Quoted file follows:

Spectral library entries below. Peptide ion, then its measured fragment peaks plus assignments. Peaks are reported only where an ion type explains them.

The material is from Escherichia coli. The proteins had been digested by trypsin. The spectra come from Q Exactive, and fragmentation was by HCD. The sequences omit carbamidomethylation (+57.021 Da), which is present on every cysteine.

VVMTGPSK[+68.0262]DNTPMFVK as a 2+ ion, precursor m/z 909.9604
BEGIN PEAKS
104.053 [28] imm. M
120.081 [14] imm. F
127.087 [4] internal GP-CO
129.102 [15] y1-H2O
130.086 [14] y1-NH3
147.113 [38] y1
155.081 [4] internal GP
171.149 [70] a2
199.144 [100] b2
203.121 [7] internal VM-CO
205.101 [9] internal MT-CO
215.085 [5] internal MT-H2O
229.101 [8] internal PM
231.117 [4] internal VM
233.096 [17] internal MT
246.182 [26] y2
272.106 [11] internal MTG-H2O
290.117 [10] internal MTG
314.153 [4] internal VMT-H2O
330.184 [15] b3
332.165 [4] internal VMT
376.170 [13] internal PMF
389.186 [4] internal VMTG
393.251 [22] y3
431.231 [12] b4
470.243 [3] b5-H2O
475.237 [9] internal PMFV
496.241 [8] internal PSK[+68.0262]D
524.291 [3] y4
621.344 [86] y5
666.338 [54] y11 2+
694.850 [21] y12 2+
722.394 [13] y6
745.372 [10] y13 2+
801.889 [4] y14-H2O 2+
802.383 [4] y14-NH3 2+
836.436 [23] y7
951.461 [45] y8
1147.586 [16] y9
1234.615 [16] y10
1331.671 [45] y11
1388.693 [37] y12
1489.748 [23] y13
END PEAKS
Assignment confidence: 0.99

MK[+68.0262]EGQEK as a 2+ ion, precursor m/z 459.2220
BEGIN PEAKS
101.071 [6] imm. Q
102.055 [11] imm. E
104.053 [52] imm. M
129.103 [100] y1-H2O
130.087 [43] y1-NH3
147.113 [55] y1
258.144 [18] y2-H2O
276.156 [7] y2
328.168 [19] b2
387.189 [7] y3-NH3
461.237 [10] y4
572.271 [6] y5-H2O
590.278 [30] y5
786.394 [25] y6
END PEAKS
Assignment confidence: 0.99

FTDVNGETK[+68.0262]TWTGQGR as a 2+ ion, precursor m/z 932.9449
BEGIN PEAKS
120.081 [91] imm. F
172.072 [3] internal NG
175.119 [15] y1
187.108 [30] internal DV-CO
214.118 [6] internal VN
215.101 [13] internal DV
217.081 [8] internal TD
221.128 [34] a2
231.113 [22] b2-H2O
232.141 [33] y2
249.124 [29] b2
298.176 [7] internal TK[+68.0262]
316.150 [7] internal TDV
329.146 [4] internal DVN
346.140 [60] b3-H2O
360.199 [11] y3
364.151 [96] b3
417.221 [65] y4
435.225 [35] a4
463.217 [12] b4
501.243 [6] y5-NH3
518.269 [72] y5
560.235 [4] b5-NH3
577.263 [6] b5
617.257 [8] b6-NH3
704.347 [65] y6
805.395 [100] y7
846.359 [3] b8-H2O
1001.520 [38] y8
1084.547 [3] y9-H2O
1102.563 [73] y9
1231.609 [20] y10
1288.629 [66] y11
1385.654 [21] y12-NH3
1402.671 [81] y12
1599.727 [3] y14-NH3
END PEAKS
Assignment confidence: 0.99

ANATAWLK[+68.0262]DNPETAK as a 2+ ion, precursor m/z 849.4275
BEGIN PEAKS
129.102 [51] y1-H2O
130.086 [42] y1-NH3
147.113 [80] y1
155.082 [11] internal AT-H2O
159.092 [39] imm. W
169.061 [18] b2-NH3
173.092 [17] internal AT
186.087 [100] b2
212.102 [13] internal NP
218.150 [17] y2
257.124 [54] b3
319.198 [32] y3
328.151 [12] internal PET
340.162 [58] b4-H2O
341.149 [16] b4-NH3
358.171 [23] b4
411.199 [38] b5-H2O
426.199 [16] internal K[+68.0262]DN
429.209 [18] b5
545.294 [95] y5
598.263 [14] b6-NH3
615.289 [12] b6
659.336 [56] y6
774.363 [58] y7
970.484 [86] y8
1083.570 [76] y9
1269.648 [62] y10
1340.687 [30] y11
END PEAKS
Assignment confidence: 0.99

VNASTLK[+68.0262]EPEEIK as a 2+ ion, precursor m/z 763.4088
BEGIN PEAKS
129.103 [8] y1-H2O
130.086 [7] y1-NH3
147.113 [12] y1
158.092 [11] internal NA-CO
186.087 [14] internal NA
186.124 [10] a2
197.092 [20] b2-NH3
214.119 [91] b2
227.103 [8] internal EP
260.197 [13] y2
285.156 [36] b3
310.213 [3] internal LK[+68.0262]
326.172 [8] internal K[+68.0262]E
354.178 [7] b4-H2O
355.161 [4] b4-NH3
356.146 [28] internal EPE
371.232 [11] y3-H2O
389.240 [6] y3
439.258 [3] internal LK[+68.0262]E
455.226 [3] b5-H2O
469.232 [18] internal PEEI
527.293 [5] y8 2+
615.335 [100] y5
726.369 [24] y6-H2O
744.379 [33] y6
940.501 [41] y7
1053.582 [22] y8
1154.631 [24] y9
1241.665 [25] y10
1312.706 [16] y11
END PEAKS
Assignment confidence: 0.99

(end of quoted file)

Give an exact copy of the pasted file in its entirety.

Spectral library entries below. Peptide ion, then its measured fragment peaks plus assignments. Peaks are reported only where an ion type explains them.

The material is from Escherichia coli. The proteins had been digested by trypsin. The spectra come from Q Exactive, and fragmentation was by HCD. The sequences omit carbamidomethylation (+57.021 Da), which is present on every cysteine.

VVMTGPSK[+68.0262]DNTPMFVK as a 2+ ion, precursor m/z 909.9604
BEGIN PEAKS
104.053 [28] imm. M
120.081 [14] imm. F
127.087 [4] internal GP-CO
129.102 [15] y1-H2O
130.086 [14] y1-NH3
147.113 [38] y1
155.081 [4] internal GP
171.149 [70] a2
199.144 [100] b2
203.121 [7] internal VM-CO
205.101 [9] internal MT-CO
215.085 [5] internal MT-H2O
229.101 [8] internal PM
231.117 [4] internal VM
233.096 [17] internal MT
246.182 [26] y2
272.106 [11] internal MTG-H2O
290.117 [10] internal MTG
314.153 [4] internal VMT-H2O
330.184 [15] b3
332.165 [4] internal VMT
376.170 [13] internal PMF
389.186 [4] internal VMTG
393.251 [22] y3
431.231 [12] b4
470.243 [3] b5-H2O
475.237 [9] internal PMFV
496.241 [8] internal PSK[+68.0262]D
524.291 [3] y4
621.344 [86] y5
666.338 [54] y11 2+
694.850 [21] y12 2+
722.394 [13] y6
745.372 [10] y13 2+
801.889 [4] y14-H2O 2+
802.383 [4] y14-NH3 2+
836.436 [23] y7
951.461 [45] y8
1147.586 [16] y9
1234.615 [16] y10
1331.671 [45] y11
1388.693 [37] y12
1489.748 [23] y13
END PEAKS
Assignment confidence: 0.99

MK[+68.0262]EGQEK as a 2+ ion, precursor m/z 459.2220
BEGIN PEAKS
101.071 [6] imm. Q
102.055 [11] imm. E
104.053 [52] imm. M
129.103 [100] y1-H2O
130.087 [43] y1-NH3
147.113 [55] y1
258.144 [18] y2-H2O
276.156 [7] y2
328.168 [19] b2
387.189 [7] y3-NH3
461.237 [10] y4
572.271 [6] y5-H2O
590.278 [30] y5
786.394 [25] y6
END PEAKS
Assignment confidence: 0.99

FTDVNGETK[+68.0262]TWTGQGR as a 2+ ion, precursor m/z 932.9449
BEGIN PEAKS
120.081 [91] imm. F
172.072 [3] internal NG
175.119 [15] y1
187.108 [30] internal DV-CO
214.118 [6] internal VN
215.101 [13] internal DV
217.081 [8] internal TD
221.128 [34] a2
231.113 [22] b2-H2O
232.141 [33] y2
249.124 [29] b2
298.176 [7] internal TK[+68.0262]
316.150 [7] internal TDV
329.146 [4] internal DVN
346.140 [60] b3-H2O
360.199 [11] y3
364.151 [96] b3
417.221 [65] y4
435.225 [35] a4
463.217 [12] b4
501.243 [6] y5-NH3
518.269 [72] y5
560.235 [4] b5-NH3
577.263 [6] b5
617.257 [8] b6-NH3
704.347 [65] y6
805.395 [100] y7
846.359 [3] b8-H2O
1001.520 [38] y8
1084.547 [3] y9-H2O
1102.563 [73] y9
1231.609 [20] y10
1288.629 [66] y11
1385.654 [21] y12-NH3
1402.671 [81] y12
1599.727 [3] y14-NH3
END PEAKS
Assignment confidence: 0.99

ANATAWLK[+68.0262]DNPETAK as a 2+ ion, precursor m/z 849.4275
BEGIN PEAKS
129.102 [51] y1-H2O
130.086 [42] y1-NH3
147.113 [80] y1
155.082 [11] internal AT-H2O
159.092 [39] imm. W
169.061 [18] b2-NH3
173.092 [17] internal AT
186.087 [100] b2
212.102 [13] internal NP
218.150 [17] y2
257.124 [54] b3
319.198 [32] y3
328.151 [12] internal PET
340.162 [58] b4-H2O
341.149 [16] b4-NH3
358.171 [23] b4
411.199 [38] b5-H2O
426.199 [16] internal K[+68.0262]DN
429.209 [18] b5
545.294 [95] y5
598.263 [14] b6-NH3
615.289 [12] b6
659.336 [56] y6
774.363 [58] y7
970.484 [86] y8
1083.570 [76] y9
1269.648 [62] y10
1340.687 [30] y11
END PEAKS
Assignment confidence: 0.99

VNASTLK[+68.0262]EPEEIK as a 2+ ion, precursor m/z 763.4088
BEGIN PEAKS
129.103 [8] y1-H2O
130.086 [7] y1-NH3
147.113 [12] y1
158.092 [11] internal NA-CO
186.087 [14] internal NA
186.124 [10] a2
197.092 [20] b2-NH3
214.119 [91] b2
227.103 [8] internal EP
260.197 [13] y2
285.156 [36] b3
310.213 [3] internal LK[+68.0262]
326.172 [8] internal K[+68.0262]E
354.178 [7] b4-H2O
355.161 [4] b4-NH3
356.146 [28] internal EPE
371.232 [11] y3-H2O
389.240 [6] y3
439.258 [3] internal LK[+68.0262]E
455.226 [3] b5-H2O
469.232 [18] internal PEEI
527.293 [5] y8 2+
615.335 [100] y5
726.369 [24] y6-H2O
744.379 [33] y6
940.501 [41] y7
1053.582 [22] y8
1154.631 [24] y9
1241.665 [25] y10
1312.706 [16] y11
END PEAKS
Assignment confidence: 0.99